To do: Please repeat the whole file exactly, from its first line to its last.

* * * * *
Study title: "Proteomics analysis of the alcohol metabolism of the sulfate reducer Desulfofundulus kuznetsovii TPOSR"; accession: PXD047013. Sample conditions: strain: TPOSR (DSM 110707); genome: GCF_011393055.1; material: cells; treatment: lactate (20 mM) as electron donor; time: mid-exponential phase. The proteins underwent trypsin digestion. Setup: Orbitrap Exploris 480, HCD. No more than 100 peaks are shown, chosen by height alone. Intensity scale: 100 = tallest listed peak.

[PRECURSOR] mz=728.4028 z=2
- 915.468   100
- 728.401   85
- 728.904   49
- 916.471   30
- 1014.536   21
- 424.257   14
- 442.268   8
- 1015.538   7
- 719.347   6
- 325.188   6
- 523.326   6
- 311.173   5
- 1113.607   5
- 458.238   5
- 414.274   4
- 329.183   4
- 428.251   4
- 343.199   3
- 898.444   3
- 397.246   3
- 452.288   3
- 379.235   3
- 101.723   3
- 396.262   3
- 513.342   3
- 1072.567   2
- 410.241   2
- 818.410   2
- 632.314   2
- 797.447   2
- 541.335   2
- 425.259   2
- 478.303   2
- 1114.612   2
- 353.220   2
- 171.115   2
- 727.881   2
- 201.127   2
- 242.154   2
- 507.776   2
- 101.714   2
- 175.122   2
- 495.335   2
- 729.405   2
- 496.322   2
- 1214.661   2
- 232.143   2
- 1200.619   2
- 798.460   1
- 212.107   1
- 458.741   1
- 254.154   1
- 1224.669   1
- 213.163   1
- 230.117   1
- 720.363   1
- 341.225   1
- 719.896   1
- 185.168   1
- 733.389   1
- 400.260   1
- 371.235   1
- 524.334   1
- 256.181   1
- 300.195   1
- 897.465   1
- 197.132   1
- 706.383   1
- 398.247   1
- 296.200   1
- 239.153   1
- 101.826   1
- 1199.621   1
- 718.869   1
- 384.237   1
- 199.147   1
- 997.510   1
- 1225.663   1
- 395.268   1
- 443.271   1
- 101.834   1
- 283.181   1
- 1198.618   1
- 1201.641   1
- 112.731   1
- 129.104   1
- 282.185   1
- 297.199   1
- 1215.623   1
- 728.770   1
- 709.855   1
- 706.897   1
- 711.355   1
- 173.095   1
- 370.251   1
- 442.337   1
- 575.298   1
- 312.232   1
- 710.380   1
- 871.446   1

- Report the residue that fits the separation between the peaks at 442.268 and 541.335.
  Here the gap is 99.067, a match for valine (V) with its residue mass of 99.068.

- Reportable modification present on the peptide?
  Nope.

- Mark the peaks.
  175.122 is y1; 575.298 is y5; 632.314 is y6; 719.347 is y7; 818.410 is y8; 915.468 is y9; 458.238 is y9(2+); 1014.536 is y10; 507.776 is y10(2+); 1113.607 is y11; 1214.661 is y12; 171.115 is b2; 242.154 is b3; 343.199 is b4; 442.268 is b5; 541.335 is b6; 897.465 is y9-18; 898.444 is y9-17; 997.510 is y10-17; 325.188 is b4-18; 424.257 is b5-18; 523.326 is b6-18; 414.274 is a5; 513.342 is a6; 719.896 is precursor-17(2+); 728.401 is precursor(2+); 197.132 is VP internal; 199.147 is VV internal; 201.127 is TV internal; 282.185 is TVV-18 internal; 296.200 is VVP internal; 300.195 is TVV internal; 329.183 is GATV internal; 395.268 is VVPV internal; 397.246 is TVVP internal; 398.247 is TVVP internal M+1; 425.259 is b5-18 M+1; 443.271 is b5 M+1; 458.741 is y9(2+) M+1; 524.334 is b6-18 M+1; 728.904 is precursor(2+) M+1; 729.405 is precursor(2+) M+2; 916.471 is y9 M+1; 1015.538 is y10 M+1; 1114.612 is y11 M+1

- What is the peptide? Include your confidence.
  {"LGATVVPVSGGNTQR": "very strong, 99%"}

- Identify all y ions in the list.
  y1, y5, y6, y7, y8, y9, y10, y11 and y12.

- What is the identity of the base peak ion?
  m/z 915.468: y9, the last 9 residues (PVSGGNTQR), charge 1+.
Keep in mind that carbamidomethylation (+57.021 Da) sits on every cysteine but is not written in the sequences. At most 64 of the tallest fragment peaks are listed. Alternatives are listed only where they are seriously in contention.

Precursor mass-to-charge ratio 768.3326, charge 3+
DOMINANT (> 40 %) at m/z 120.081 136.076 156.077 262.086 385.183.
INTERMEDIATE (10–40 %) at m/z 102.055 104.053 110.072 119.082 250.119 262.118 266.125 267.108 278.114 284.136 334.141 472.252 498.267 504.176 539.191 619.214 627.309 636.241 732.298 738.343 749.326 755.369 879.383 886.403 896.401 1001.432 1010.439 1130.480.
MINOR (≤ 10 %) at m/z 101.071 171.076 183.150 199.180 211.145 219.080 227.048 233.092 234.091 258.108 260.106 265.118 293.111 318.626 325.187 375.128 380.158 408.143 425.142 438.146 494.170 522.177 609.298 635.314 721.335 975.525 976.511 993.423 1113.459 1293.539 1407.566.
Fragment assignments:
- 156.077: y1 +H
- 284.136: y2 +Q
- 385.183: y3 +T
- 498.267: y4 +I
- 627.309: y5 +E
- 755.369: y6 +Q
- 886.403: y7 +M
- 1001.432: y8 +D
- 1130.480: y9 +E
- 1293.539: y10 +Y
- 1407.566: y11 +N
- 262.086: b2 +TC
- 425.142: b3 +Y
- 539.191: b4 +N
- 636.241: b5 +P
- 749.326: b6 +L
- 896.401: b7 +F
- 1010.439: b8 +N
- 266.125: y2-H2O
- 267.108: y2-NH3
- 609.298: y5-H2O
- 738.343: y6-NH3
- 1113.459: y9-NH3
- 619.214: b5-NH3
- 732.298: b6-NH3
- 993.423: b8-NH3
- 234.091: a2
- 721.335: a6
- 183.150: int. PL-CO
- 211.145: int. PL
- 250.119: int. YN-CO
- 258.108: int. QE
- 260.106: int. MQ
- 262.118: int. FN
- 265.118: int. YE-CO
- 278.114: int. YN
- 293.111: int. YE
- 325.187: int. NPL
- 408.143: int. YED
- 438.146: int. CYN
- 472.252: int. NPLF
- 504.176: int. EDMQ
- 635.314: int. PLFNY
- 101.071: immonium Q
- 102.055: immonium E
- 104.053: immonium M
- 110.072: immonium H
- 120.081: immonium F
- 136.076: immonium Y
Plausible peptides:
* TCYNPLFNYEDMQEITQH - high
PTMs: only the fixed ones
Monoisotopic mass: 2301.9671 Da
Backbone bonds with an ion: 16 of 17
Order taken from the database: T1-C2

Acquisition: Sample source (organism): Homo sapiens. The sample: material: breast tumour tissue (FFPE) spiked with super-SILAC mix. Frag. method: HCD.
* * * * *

Study title: "Proteomics analysis of the alcohol metabolism of the sulfate reducer Desulfofundulus kuznetsovii TPOSR"; accession: PXD047013. Sample conditions: strain: TPOSR (DSM 110707); genome: GCF_011393055.1; material: cells; treatment: lactate (20 mM) as electron donor; time: mid-exponential phase. The proteins underwent trypsin digestion. Setup: Orbitrap Exploris 480, HCD. No more than 100 peaks are shown, chosen by height alone. Intensity scale: 100 = tallest listed peak.

[PRECURSOR] mz=728.4028 z=2
- 915.468   100
- 728.401   85
- 728.904   49
- 916.471   30
- 1014.536   21
- 424.257   14
- 442.268   8
- 1015.538   7
- 719.347   6
- 325.188   6
- 523.326   6
- 311.173   5
- 1113.607   5
- 458.238   5
- 414.274   4
- 329.183   4
- 428.251   4
- 343.199   3
- 898.444   3
- 397.246   3
- 452.288   3
- 379.235   3
- 101.723   3
- 396.262   3
- 513.342   3
- 1072.567   2
- 410.241   2
- 818.410   2
- 632.314   2
- 797.447   2
- 541.335   2
- 425.259   2
- 478.303   2
- 1114.612   2
- 353.220   2
- 171.115   2
- 727.881   2
- 201.127   2
- 242.154   2
- 507.776   2
- 101.714   2
- 175.122   2
- 495.335   2
- 729.405   2
- 496.322   2
- 1214.661   2
- 232.143   2
- 1200.619   2
- 798.460   1
- 212.107   1
- 458.741   1
- 254.154   1
- 1224.669   1
- 213.163   1
- 230.117   1
- 720.363   1
- 341.225   1
- 719.896   1
- 185.168   1
- 733.389   1
- 400.260   1
- 371.235   1
- 524.334   1
- 256.181   1
- 300.195   1
- 897.465   1
- 197.132   1
- 706.383   1
- 398.247   1
- 296.200   1
- 239.153   1
- 101.826   1
- 1199.621   1
- 718.869   1
- 384.237   1
- 199.147   1
- 997.510   1
- 1225.663   1
- 395.268   1
- 443.271   1
- 101.834   1
- 283.181   1
- 1198.618   1
- 1201.641   1
- 112.731   1
- 129.104   1
- 282.185   1
- 297.199   1
- 1215.623   1
- 728.770   1
- 709.855   1
- 706.897   1
- 711.355   1
- 173.095   1
- 370.251   1
- 442.337   1
- 575.298   1
- 312.232   1
- 710.380   1
- 871.446   1

- Report the residue that fits the separation between the peaks at 442.268 and 541.335.
  Here the gap is 99.067, a match for valine (V) with its residue mass of 99.068.

- Reportable modification present on the peptide?
  Nope.

- Mark the peaks.
  175.122 is y1; 575.298 is y5; 632.314 is y6; 719.347 is y7; 818.410 is y8; 915.468 is y9; 458.238 is y9(2+); 1014.536 is y10; 507.776 is y10(2+); 1113.607 is y11; 1214.661 is y12; 171.115 is b2; 242.154 is b3; 343.199 is b4; 442.268 is b5; 541.335 is b6; 897.465 is y9-18; 898.444 is y9-17; 997.510 is y10-17; 325.188 is b4-18; 424.257 is b5-18; 523.326 is b6-18; 414.274 is a5; 513.342 is a6; 719.896 is precursor-17(2+); 728.401 is precursor(2+); 197.132 is VP internal; 199.147 is VV internal; 201.127 is TV internal; 282.185 is TVV-18 internal; 296.200 is VVP internal; 300.195 is TVV internal; 329.183 is GATV internal; 395.268 is VVPV internal; 397.246 is TVVP internal; 398.247 is TVVP internal M+1; 425.259 is b5-18 M+1; 443.271 is b5 M+1; 458.741 is y9(2+) M+1; 524.334 is b6-18 M+1; 728.904 is precursor(2+) M+1; 729.405 is precursor(2+) M+2; 916.471 is y9 M+1; 1015.538 is y10 M+1; 1114.612 is y11 M+1

- What is the peptide? Include your confidence.
  {"LGATVVPVSGGNTQR": "very strong, 99%"}

- Identify all y ions in the list.
  y1, y5, y6, y7, y8, y9, y10, y11 and y12.

- What is the identity of the base peak ion?
  m/z 915.468: y9, the last 9 residues (PVSGGNTQR), charge 1+.
Keep in mind that carbamidomethylation (+57.021 Da) sits on every cysteine but is not written in the sequences. At most 64 of the tallest fragment peaks are listed. Alternatives are listed only where they are seriously in contention.

Precursor mass-to-charge ratio 768.3326, charge 3+
DOMINANT (> 40 %) at m/z 120.081 136.076 156.077 262.086 385.183.
INTERMEDIATE (10–40 %) at m/z 102.055 104.053 110.072 119.082 250.119 262.118 266.125 267.108 278.114 284.136 334.141 472.252 498.267 504.176 539.191 619.214 627.309 636.241 732.298 738.343 749.326 755.369 879.383 886.403 896.401 1001.432 1010.439 1130.480.
MINOR (≤ 10 %) at m/z 101.071 171.076 183.150 199.180 211.145 219.080 227.048 233.092 234.091 258.108 260.106 265.118 293.111 318.626 325.187 375.128 380.158 408.143 425.142 438.146 494.170 522.177 609.298 635.314 721.335 975.525 976.511 993.423 1113.459 1293.539 1407.566.
Fragment assignments:
- 156.077: y1 +H
- 284.136: y2 +Q
- 385.183: y3 +T
- 498.267: y4 +I
- 627.309: y5 +E
- 755.369: y6 +Q
- 886.403: y7 +M
- 1001.432: y8 +D
- 1130.480: y9 +E
- 1293.539: y10 +Y
- 1407.566: y11 +N
- 262.086: b2 +TC
- 425.142: b3 +Y
- 539.191: b4 +N
- 636.241: b5 +P
- 749.326: b6 +L
- 896.401: b7 +F
- 1010.439: b8 +N
- 266.125: y2-H2O
- 267.108: y2-NH3
- 609.298: y5-H2O
- 738.343: y6-NH3
- 1113.459: y9-NH3
- 619.214: b5-NH3
- 732.298: b6-NH3
- 993.423: b8-NH3
- 234.091: a2
- 721.335: a6
- 183.150: int. PL-CO
- 211.145: int. PL
- 250.119: int. YN-CO
- 258.108: int. QE
- 260.106: int. MQ
- 262.118: int. FN
- 265.118: int. YE-CO
- 278.114: int. YN
- 293.111: int. YE
- 325.187: int. NPL
- 408.143: int. YED
- 438.146: int. CYN
- 472.252: int. NPLF
- 504.176: int. EDMQ
- 635.314: int. PLFNY
- 101.071: immonium Q
- 102.055: immonium E
- 104.053: immonium M
- 110.072: immonium H
- 120.081: immonium F
- 136.076: immonium Y
Plausible peptides:
* TCYNPLFNYEDMQEITQH - high
PTMs: only the fixed ones
Monoisotopic mass: 2301.9671 Da
Backbone bonds with an ion: 16 of 17
Order taken from the database: T1-C2

Acquisition: Sample source (organism): Homo sapiens. The sample: material: breast tumour tissue (FFPE) spiked with super-SILAC mix. Frag. method: HCD.